girlhood

SORT BY:
Image features a rectangular sampler, in the upper half, a record of the births of members of the Sacket family: Stephen Sacket born May 23 1752. Eunice Lovering born Dec. 23 1748. Married Nov. 25 1776. Steph'n Sacket Jr. born Aug 7 1777. Eunice Sacket born April 25 1779. Hannah Sacket born Aug 7 1781. Sally Sacket born April 21 1786. Daniel Sact. born Sept 23 1790. Followed by a verse: "In prosperity friends are plenty In adversity not one in twenty." With scattered floral motifs and the initials SS in the lower half, and a floral border on three sides. The black background is embroidered on natural colored cloth. Please scroll down to read the blog post about this object.
Sacket Sampler
The unstructured nature of this family register sampler, initialed “SS” and attributed to Sally Sacket (b. 1786), is typical of eighteenth-century examples. In contrast to the more organized genealogy samplers that appear after 1800, the text here is run together in continuous lines. Sally’s sampler is one of a group of three Westfield, Massachusetts, examples...
Guilford Sampler
This sampler was worked by nine-year-old Elizabeth Starr Fowler (1822–1904) shortly after the death of her mother. It is unusual in that it combines elements of a traditional alphabet sampler with those of a mourning piece. At the top of the sampler are several rows of alphabets followed by a verse. The bottom section includes...
Six Years and Twenty-one Days
Elizabeth Ann Harpin Andrew was born on September 26, 1749, and stitched this sampler at the age of six. She ornamented her work with highly stylized floral motifs, framed with four-leaf clovers in a chain-link border. Elizabeth recorded the sampler’s completion date as October 17, 1755, and carefully calculated her age on that date as...
Concord Sampler
Hannah Cutter’s sampler is part of a large group of related examples worked from about 1790 until at least 1805 in Boston or nearby towns in Middlesex County. Typical characteristics of these samplers are deeply arcaded borders surrounding a central panel comprising an alphabet, verse, and pictorial elements framed by a saw-tooth border. The pictorial...
A Harrisburg Sampler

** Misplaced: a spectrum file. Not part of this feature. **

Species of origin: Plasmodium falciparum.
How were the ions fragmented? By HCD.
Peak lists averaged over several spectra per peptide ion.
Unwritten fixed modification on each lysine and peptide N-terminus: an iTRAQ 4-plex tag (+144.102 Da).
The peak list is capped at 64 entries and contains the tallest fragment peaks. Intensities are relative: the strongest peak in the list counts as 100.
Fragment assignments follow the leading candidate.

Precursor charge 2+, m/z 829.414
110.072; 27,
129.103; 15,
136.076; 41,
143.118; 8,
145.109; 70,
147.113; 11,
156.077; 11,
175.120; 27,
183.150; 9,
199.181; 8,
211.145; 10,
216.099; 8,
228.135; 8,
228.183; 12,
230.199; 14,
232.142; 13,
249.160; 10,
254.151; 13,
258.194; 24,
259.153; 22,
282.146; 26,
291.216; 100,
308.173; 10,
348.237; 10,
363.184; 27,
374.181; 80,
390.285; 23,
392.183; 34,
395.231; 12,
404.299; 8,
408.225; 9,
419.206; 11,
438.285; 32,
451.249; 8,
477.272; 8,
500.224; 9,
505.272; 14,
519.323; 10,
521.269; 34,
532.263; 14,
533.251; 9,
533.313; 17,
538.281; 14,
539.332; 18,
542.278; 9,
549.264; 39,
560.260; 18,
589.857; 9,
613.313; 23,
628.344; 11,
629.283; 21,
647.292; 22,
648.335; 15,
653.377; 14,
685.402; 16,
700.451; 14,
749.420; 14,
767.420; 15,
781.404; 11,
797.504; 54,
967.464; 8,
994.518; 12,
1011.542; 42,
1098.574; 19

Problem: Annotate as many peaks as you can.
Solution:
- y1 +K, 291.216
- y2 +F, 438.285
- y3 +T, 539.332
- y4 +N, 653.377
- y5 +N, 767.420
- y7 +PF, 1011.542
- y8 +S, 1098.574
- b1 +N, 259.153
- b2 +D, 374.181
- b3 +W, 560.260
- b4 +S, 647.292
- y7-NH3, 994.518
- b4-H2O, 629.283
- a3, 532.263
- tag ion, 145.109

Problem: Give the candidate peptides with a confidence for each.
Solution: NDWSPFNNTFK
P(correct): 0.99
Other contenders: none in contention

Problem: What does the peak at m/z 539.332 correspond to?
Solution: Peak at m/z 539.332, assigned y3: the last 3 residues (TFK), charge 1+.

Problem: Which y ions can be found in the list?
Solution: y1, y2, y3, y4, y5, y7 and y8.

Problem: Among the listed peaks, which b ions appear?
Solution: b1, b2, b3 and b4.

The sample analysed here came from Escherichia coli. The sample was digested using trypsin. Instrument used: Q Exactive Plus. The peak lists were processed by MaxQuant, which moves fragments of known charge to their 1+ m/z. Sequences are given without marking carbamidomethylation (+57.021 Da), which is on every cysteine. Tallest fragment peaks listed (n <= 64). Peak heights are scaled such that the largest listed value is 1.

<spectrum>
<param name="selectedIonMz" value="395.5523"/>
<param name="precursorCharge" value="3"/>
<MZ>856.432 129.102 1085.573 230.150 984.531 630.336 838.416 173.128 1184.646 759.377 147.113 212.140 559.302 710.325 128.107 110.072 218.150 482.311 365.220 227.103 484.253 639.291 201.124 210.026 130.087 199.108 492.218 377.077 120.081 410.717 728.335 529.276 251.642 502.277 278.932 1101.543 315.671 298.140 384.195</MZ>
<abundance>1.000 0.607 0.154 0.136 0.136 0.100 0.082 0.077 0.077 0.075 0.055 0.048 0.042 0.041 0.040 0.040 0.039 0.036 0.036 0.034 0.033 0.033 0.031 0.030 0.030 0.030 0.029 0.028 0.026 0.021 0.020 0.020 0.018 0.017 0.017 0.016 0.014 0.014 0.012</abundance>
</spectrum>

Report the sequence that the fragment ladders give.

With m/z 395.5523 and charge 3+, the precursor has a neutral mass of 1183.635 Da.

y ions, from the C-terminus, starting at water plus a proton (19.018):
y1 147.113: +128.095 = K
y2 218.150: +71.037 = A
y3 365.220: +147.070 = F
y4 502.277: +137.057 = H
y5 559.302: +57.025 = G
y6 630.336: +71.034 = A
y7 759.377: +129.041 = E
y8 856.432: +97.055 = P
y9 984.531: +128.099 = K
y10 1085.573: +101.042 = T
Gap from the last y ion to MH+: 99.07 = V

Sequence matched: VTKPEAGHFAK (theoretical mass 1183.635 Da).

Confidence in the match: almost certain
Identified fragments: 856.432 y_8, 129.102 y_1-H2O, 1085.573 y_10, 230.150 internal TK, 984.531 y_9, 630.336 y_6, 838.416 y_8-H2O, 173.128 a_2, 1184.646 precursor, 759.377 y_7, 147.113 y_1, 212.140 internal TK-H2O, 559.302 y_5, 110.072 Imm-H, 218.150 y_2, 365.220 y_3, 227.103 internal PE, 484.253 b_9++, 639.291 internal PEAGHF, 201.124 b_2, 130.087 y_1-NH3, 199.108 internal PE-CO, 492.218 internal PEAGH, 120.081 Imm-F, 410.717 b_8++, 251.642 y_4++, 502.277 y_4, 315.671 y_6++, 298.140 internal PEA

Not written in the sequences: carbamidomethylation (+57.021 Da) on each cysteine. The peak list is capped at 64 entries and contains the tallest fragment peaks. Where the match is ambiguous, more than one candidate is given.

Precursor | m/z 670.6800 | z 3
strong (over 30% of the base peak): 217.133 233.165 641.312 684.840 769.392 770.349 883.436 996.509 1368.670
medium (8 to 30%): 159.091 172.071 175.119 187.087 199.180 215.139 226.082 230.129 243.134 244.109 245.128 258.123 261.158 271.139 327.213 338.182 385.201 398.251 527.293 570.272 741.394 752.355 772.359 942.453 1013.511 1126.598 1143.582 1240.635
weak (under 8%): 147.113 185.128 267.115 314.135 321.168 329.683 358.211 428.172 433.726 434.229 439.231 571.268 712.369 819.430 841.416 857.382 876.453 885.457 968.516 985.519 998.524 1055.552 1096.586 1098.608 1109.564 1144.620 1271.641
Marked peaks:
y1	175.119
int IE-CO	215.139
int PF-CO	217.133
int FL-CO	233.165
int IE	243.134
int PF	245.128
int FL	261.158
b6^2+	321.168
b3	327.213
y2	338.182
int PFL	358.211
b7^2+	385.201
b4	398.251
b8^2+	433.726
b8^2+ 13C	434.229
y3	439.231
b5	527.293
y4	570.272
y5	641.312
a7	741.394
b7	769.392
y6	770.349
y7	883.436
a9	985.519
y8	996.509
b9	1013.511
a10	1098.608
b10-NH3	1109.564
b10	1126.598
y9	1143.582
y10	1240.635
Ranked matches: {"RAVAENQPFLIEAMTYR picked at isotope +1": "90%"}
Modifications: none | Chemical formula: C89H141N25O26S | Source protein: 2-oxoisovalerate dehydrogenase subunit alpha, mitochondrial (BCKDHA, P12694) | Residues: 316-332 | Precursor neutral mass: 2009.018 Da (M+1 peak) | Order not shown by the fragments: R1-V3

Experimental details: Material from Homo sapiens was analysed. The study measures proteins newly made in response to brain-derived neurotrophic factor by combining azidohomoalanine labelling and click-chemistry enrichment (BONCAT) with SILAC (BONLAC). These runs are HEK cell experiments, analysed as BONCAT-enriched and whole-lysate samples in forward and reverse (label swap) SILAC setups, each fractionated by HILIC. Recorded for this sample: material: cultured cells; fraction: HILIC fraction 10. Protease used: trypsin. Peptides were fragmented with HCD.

This sampler was worked in 1828 [or 1825] by Ann E. Kelly at the Harrisburg, Pennsylvania, school of Leah Maguire. The central scene is either biblical or classical, and was undoubtedly inspired by a yet to be identified print source. It depicts a woman holding a long garland of flowers who appears to making a...
Picture of Sampler, 1810, Netherlands, embroidered
Symbols of Faith
Griet Ruwen’s sampler shows how deeply ingrained faith and religion were in daily Dutch culture in the early 19th century. Even as she practiced her needlework, Griet expressed piety and religious devotion through symbolism. Below the crowns and initials are two angels holding a wreath of roses, which represents eternity. The wreath encircles a dove,...
Connecticut Sampler
Sophia Smith’s sampler is part of a distinctive group of Wethersfield, Connecticut, samplers made at two different schools during the first quarter of the nineteenth century. Earlier examples were probably worked at the Abigail Goodrich School, which operated from around 1804 to 1815. Sophia’s is one of a later group of samplers, most likely made...
Rolling Hills and Trees
This sampler, made by Laura Bowker (1805-1843), is part of a small group of pictorial samplers worked by girls from Fitzwilliam, New Hampshire. Each of the charming works features a woman standing in a pastoral setting with trees, rolling hills, a pair of lambs, and an oversized basket of flowers. These bonneted ladies hold bouquets...
Nearly square sampler embroidered in soft shades of browns, blues, greens, and yellow on a natural linen ground. The field contains three alphabets, a set of numerals, a verse and inscription. At the bottom, a view delicately rendered in embroidery and watercolor of the Charlestown Neck House. On three sides, a deep border of rose garlands caught up with bows of blue ribbon at the upper corners.
Sampler by Lucy D. Stickney
Lucy Drury Stickney was the daughter of William Stickney (1783-1868) and Margaret Nowell (1792-1840). Born in 1818, she was named for her father’s first wife, Lucy Drury (1787-1812), with whom he had had two sons. Margaret bore him six daughters and two sons, one of whom died in infancy. William Stickney began his career as...